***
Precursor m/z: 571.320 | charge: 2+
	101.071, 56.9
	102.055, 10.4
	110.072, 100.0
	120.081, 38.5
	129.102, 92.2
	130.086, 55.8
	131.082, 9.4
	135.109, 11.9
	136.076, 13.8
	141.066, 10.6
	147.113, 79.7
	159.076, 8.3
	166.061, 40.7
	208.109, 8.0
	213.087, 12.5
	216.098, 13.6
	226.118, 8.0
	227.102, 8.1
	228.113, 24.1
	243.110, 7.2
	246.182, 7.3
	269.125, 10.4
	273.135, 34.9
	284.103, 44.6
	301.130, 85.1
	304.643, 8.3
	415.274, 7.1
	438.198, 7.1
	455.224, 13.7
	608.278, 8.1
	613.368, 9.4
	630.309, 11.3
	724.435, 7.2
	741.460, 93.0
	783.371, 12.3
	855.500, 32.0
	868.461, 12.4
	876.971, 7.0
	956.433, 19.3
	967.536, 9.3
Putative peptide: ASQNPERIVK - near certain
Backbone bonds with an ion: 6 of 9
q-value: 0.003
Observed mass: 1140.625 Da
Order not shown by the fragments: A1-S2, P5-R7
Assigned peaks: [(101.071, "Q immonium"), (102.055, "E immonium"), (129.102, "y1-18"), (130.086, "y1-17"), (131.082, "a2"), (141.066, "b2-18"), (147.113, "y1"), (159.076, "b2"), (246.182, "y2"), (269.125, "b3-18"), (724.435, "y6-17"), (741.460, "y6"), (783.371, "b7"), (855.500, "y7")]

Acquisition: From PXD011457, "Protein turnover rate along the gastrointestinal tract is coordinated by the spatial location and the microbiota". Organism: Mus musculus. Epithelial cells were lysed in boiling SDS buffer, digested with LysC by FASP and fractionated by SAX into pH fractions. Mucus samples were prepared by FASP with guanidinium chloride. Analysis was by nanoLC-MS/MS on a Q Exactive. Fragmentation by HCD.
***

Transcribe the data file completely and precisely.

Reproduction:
Precursor m/z: 571.320 | charge: 2+
	101.071, 56.9
	102.055, 10.4
	110.072, 100.0
	120.081, 38.5
	129.102, 92.2
	130.086, 55.8
	131.082, 9.4
	135.109, 11.9
	136.076, 13.8
	141.066, 10.6
	147.113, 79.7
	159.076, 8.3
	166.061, 40.7
	208.109, 8.0
	213.087, 12.5
	216.098, 13.6
	226.118, 8.0
	227.102, 8.1
	228.113, 24.1
	243.110, 7.2
	246.182, 7.3
	269.125, 10.4
	273.135, 34.9
	284.103, 44.6
	301.130, 85.1
	304.643, 8.3
	415.274, 7.1
	438.198, 7.1
	455.224, 13.7
	608.278, 8.1
	613.368, 9.4
	630.309, 11.3
	724.435, 7.2
	741.460, 93.0
	783.371, 12.3
	855.500, 32.0
	868.461, 12.4
	876.971, 7.0
	956.433, 19.3
	967.536, 9.3
Putative peptide: ASQNPERIVK - near certain
Backbone bonds with an ion: 6 of 9
q-value: 0.003
Observed mass: 1140.625 Da
Order not shown by the fragments: A1-S2, P5-R7
Assigned peaks: [(101.071, "Q immonium"), (102.055, "E immonium"), (129.102, "y1-18"), (130.086, "y1-17"), (131.082, "a2"), (141.066, "b2-18"), (147.113, "y1"), (159.076, "b2"), (246.182, "y2"), (269.125, "b3-18"), (724.435, "y6-17"), (741.460, "y6"), (783.371, "b7"), (855.500, "y7")]

Acquisition: From PXD011457, "Protein turnover rate along the gastrointestinal tract is coordinated by the spatial location and the microbiota". Organism: Mus musculus. Epithelial cells were lysed in boiling SDS buffer, digested with LysC by FASP and fractionated by SAX into pH fractions. Mucus samples were prepared by FASP with guanidinium chloride. Analysis was by nanoLC-MS/MS on a Q Exactive. Fragmentation by HCD.